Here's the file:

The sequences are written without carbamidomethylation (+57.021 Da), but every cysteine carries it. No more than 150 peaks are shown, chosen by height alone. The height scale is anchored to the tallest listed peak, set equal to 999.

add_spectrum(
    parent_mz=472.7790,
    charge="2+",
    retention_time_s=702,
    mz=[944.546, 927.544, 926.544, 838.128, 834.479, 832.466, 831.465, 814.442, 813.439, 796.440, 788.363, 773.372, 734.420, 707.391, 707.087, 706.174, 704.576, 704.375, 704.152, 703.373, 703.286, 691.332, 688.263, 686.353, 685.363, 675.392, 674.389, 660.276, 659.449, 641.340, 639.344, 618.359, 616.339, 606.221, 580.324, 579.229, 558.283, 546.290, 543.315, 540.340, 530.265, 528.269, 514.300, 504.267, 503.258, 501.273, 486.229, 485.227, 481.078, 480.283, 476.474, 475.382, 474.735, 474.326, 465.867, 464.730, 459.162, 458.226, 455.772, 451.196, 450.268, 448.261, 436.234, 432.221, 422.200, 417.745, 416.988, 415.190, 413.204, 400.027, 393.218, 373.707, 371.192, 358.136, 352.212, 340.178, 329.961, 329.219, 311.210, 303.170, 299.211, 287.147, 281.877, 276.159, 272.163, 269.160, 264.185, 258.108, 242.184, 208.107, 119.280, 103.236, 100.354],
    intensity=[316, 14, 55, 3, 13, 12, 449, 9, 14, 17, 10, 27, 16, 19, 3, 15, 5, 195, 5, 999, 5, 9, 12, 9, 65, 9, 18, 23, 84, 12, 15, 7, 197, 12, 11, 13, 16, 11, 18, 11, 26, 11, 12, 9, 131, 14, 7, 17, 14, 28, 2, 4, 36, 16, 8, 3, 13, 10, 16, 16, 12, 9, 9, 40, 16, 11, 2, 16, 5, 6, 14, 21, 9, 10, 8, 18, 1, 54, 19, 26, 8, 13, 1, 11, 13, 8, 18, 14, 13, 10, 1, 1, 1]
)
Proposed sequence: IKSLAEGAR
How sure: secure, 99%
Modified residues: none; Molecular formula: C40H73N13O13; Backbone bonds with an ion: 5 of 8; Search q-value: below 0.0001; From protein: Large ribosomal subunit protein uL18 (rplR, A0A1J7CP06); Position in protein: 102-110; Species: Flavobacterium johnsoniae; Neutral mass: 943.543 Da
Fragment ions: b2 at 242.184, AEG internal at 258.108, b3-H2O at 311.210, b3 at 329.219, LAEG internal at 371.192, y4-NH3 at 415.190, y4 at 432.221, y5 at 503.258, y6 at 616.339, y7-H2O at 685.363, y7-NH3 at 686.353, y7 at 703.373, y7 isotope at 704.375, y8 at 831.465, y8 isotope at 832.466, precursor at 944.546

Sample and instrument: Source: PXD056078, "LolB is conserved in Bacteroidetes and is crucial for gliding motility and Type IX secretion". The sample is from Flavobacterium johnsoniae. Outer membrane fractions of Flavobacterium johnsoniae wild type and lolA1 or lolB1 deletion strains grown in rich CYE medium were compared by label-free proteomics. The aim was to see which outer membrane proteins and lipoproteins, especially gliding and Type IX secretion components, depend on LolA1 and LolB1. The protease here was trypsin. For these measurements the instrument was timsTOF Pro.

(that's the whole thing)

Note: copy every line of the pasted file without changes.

The sequences are written without carbamidomethylation (+57.021 Da), but every cysteine carries it. No more than 150 peaks are shown, chosen by height alone. The height scale is anchored to the tallest listed peak, set equal to 999.

add_spectrum(
    parent_mz=472.7790,
    charge="2+",
    retention_time_s=702,
    mz=[944.546, 927.544, 926.544, 838.128, 834.479, 832.466, 831.465, 814.442, 813.439, 796.440, 788.363, 773.372, 734.420, 707.391, 707.087, 706.174, 704.576, 704.375, 704.152, 703.373, 703.286, 691.332, 688.263, 686.353, 685.363, 675.392, 674.389, 660.276, 659.449, 641.340, 639.344, 618.359, 616.339, 606.221, 580.324, 579.229, 558.283, 546.290, 543.315, 540.340, 530.265, 528.269, 514.300, 504.267, 503.258, 501.273, 486.229, 485.227, 481.078, 480.283, 476.474, 475.382, 474.735, 474.326, 465.867, 464.730, 459.162, 458.226, 455.772, 451.196, 450.268, 448.261, 436.234, 432.221, 422.200, 417.745, 416.988, 415.190, 413.204, 400.027, 393.218, 373.707, 371.192, 358.136, 352.212, 340.178, 329.961, 329.219, 311.210, 303.170, 299.211, 287.147, 281.877, 276.159, 272.163, 269.160, 264.185, 258.108, 242.184, 208.107, 119.280, 103.236, 100.354],
    intensity=[316, 14, 55, 3, 13, 12, 449, 9, 14, 17, 10, 27, 16, 19, 3, 15, 5, 195, 5, 999, 5, 9, 12, 9, 65, 9, 18, 23, 84, 12, 15, 7, 197, 12, 11, 13, 16, 11, 18, 11, 26, 11, 12, 9, 131, 14, 7, 17, 14, 28, 2, 4, 36, 16, 8, 3, 13, 10, 16, 16, 12, 9, 9, 40, 16, 11, 2, 16, 5, 6, 14, 21, 9, 10, 8, 18, 1, 54, 19, 26, 8, 13, 1, 11, 13, 8, 18, 14, 13, 10, 1, 1, 1]
)
Proposed sequence: IKSLAEGAR
How sure: secure, 99%
Modified residues: none; Molecular formula: C40H73N13O13; Backbone bonds with an ion: 5 of 8; Search q-value: below 0.0001; From protein: Large ribosomal subunit protein uL18 (rplR, A0A1J7CP06); Position in protein: 102-110; Species: Flavobacterium johnsoniae; Neutral mass: 943.543 Da
Fragment ions: b2 at 242.184, AEG internal at 258.108, b3-H2O at 311.210, b3 at 329.219, LAEG internal at 371.192, y4-NH3 at 415.190, y4 at 432.221, y5 at 503.258, y6 at 616.339, y7-H2O at 685.363, y7-NH3 at 686.353, y7 at 703.373, y7 isotope at 704.375, y8 at 831.465, y8 isotope at 832.466, precursor at 944.546

Sample and instrument: Source: PXD056078, "LolB is conserved in Bacteroidetes and is crucial for gliding motility and Type IX secretion". The sample is from Flavobacterium johnsoniae. Outer membrane fractions of Flavobacterium johnsoniae wild type and lolA1 or lolB1 deletion strains grown in rich CYE medium were compared by label-free proteomics. The aim was to see which outer membrane proteins and lipoproteins, especially gliding and Type IX secretion components, depend on LolA1 and LolB1. The protease here was trypsin. For these measurements the instrument was timsTOF Pro.